The burden of proof is on the plaintiff. RJ may have to prove he didn't enter into a verbal agreement, but only after the plaintiff presents evidence of a verbal agreement.

                      It's common in a work place with a large number of employees when someone will ask a regular lottery player to buy them a ticket or two especially when the jackpot is high. It's no big deal with self picks, but can be a big deal if the one or two tickets is mixed in with a large number of other QPs. It's probably not meant to be a con because it's a simple request, but becomes a con when a split is suggested and there will be a lawsuit if there is a winning ticket.

                      A one time request to buy and split the winnings of two tickets may turn into a lifetime verbal agreement. The sister in Canadian lawsuit gave her brother 1/3 of the cost of one ticket and now expects a cut of any future lottery winnings.

                        Artist77's avatar - batman14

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                        Posted: October 18, 2013, 7:05 pm - IP Logged

                        The burden of proof is on the plaintiff. RJ may have to prove he didn't enter into a verbal agreement, but only after the plaintiff presents evidence of a verbal agreement.

                        It's common in a work place with a large number of employees when someone will ask a regular lottery player to buy them a ticket or two especially when the jackpot is high. It's no big deal with self picks, but can be a big deal if the one or two tickets is mixed in with a large number of other QPs. It's probably not meant to be a con because it's a simple request, but becomes a con when a split is suggested and there will be a lawsuit if there is a winning ticket.

                        A one time request to buy and split the winnings of two tickets may turn into a lifetime verbal agreement. The sister in Canadian lawsuit gave her brother 1/3 of the cost of one ticket and now expects a cut of any future lottery winnings.

                        Looks like Stack paid attention to civics 101 in school.

                        J'aime La France.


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                          Posted: October 18, 2013, 7:19 pm - IP Logged

                          Rj having to PROVE that he didnt enter into a verbal agreement...that's his burden he has to prove...the plantiff will be bringing the suit will say that he entered into the agreement, RJ has to PROVE he didnt...on another note how do you prove you didnt enter into a verbal agreement?? Just by saying no I didnt?? Or what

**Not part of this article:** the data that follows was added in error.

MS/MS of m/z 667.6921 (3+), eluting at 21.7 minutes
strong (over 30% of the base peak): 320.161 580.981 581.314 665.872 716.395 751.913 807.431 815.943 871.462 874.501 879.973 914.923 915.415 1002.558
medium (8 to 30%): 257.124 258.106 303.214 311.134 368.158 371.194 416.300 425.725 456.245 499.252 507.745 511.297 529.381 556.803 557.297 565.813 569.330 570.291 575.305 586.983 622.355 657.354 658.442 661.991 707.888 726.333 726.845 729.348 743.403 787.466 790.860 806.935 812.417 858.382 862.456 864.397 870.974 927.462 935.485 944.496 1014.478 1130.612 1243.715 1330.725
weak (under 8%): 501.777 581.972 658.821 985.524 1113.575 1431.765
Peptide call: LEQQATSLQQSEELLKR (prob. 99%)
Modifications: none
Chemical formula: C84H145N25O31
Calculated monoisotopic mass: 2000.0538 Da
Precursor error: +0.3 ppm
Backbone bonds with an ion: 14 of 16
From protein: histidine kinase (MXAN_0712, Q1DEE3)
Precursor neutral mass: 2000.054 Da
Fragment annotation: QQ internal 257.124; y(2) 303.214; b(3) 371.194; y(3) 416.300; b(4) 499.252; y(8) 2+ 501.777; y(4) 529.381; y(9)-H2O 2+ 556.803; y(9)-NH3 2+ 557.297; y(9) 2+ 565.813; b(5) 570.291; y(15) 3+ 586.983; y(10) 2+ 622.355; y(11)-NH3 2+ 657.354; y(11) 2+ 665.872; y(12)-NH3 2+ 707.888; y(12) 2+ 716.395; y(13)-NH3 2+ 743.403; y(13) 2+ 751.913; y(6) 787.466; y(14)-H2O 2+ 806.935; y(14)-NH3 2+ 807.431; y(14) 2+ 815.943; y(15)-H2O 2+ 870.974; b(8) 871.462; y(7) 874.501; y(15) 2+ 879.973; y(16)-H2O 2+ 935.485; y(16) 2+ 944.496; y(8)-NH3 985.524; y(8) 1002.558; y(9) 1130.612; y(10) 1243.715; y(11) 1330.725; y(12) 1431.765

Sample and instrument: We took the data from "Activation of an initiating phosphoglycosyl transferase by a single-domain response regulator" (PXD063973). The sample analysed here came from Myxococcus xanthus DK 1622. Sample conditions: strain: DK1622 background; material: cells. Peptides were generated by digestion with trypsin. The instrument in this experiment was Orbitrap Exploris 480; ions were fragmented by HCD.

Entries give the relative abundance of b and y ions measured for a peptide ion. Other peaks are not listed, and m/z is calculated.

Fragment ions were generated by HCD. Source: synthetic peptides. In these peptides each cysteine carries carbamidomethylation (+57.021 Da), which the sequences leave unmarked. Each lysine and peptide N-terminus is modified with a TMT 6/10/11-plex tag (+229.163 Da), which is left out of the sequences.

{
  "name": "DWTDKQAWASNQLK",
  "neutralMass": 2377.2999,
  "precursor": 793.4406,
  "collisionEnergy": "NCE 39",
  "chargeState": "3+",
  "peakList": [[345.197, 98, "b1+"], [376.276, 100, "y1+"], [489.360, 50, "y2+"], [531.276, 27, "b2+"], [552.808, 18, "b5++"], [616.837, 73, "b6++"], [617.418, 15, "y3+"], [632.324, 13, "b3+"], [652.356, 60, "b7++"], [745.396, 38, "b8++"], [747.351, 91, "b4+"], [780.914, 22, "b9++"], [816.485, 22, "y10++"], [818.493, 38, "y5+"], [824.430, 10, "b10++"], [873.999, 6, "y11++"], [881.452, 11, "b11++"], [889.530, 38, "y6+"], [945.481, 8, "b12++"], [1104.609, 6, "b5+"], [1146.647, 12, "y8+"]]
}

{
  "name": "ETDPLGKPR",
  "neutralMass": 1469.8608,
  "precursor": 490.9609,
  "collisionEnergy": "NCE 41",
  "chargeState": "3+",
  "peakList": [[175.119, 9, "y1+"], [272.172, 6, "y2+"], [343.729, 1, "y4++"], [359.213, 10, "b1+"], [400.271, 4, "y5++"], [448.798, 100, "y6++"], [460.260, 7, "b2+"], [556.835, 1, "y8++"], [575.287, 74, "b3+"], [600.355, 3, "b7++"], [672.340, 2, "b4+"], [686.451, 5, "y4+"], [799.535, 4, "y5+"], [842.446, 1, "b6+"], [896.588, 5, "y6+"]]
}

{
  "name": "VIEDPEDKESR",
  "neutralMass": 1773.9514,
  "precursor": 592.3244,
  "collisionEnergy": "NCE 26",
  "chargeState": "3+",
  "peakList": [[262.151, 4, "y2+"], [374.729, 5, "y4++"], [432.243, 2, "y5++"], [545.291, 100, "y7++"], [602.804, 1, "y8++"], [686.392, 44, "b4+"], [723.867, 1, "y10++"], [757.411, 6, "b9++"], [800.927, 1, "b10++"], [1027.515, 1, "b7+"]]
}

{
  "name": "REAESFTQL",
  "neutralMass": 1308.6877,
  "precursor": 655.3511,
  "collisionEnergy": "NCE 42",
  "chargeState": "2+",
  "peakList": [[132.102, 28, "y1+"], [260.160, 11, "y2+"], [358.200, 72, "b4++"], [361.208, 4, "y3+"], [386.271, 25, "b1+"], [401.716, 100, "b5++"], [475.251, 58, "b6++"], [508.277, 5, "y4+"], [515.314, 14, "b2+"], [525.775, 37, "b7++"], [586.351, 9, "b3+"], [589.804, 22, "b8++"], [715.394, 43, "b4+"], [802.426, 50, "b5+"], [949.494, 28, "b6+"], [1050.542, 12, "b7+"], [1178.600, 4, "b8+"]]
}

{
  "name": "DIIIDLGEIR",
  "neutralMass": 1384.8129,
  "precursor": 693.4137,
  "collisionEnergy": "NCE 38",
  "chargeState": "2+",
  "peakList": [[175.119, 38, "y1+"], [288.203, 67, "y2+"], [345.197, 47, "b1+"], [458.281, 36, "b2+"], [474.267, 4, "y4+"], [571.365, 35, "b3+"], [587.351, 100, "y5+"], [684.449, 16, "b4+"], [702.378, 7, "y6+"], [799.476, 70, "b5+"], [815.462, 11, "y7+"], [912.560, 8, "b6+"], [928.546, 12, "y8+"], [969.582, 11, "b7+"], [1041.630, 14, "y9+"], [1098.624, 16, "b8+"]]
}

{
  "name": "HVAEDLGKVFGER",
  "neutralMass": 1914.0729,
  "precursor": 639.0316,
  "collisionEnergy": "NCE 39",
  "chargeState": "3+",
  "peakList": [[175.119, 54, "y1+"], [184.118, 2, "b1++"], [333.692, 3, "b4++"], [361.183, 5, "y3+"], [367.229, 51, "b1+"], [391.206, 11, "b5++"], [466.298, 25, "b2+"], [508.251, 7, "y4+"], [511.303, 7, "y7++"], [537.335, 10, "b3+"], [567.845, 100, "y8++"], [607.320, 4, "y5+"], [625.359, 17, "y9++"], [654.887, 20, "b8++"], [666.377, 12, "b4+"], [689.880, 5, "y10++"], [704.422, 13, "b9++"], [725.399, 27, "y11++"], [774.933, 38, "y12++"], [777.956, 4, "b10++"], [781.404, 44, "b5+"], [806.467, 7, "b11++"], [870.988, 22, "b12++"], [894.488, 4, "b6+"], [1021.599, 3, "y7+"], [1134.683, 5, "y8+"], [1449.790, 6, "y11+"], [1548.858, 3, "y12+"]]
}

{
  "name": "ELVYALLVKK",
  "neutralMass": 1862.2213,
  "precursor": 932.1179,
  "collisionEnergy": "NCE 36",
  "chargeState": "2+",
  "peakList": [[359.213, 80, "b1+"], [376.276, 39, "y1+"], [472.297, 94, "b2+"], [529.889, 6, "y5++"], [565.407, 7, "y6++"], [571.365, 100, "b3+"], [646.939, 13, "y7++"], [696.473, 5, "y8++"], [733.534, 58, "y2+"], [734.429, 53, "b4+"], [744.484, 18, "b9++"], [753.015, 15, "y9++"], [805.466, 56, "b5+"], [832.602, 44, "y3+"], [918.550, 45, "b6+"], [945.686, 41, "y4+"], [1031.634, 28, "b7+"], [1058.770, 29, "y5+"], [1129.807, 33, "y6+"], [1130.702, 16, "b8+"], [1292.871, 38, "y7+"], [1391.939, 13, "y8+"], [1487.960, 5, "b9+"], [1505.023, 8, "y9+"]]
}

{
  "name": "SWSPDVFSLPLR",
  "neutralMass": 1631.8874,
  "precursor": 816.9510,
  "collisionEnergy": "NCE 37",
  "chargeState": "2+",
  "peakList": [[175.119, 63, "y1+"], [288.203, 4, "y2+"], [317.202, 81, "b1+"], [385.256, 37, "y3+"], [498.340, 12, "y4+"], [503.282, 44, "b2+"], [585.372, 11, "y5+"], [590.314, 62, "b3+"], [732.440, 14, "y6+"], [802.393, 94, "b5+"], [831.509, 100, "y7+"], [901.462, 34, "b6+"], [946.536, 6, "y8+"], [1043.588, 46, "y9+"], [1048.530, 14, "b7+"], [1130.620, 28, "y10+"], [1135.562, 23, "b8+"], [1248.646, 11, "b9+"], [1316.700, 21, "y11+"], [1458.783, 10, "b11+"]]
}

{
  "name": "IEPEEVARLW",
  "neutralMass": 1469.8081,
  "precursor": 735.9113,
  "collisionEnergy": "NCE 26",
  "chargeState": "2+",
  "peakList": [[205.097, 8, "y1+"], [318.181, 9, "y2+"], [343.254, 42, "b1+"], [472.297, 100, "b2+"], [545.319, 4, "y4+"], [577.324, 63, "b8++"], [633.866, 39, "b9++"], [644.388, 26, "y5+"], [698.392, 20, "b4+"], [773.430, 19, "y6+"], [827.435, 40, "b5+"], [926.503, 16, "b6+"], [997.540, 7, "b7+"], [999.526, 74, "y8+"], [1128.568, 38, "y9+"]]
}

Artist77's avatar - batman14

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                            Posted: October 18, 2013, 7:34 pm - IP Logged

                            "shifting the burden of proof n. in a lawsuit the plaintiff (the party filing suit) has the burden of proof to produce enough evidence to prove his/her/its basic (prima facie) case.  If that burden is met, then the burden of proof shifts to the other party, putting the defendant in the position of having the burden to prove he/she has a defense.  There may be shifts of burden of proof on specific factual issues during a trial, which may impact the opposing parties and their need to produce evidence."

                            J'aime La France.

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                              Marana AZ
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                              Posted: October 18, 2013, 7:43 pm - IP Logged

                              There is absolutely nothing you can do to prevent somebody from claiming you had an oral contract to share a prize with them.

                              As long as you don't offer to share a prize with somebody there is absolutely no way they can prove that you had an oral contract to share with them.

                              The idea about telling people you are playing alone is all well and good, but offers no proof that you didn't decide to make an exception for some reason. Swearing an affidavit that you generally play alone, but would insist on a written agreement explaining the details in the event that you ever entered into any kind of sharing agreement since oral agreements are usually very difficult to prove might be persuasive in the event of a lawsuit.

                              A common thread in these cases is that the person bringing the suit played together with the winner at some point. Which means the winner needs to establish that for some reason, this time they did not play together.

                              It would be much tougher for the person suing to establish that a person who never played with others and made that widely known somehow made an exception this time. When there just happened to be a big win.

                              Your idea of an affadavit is a good one.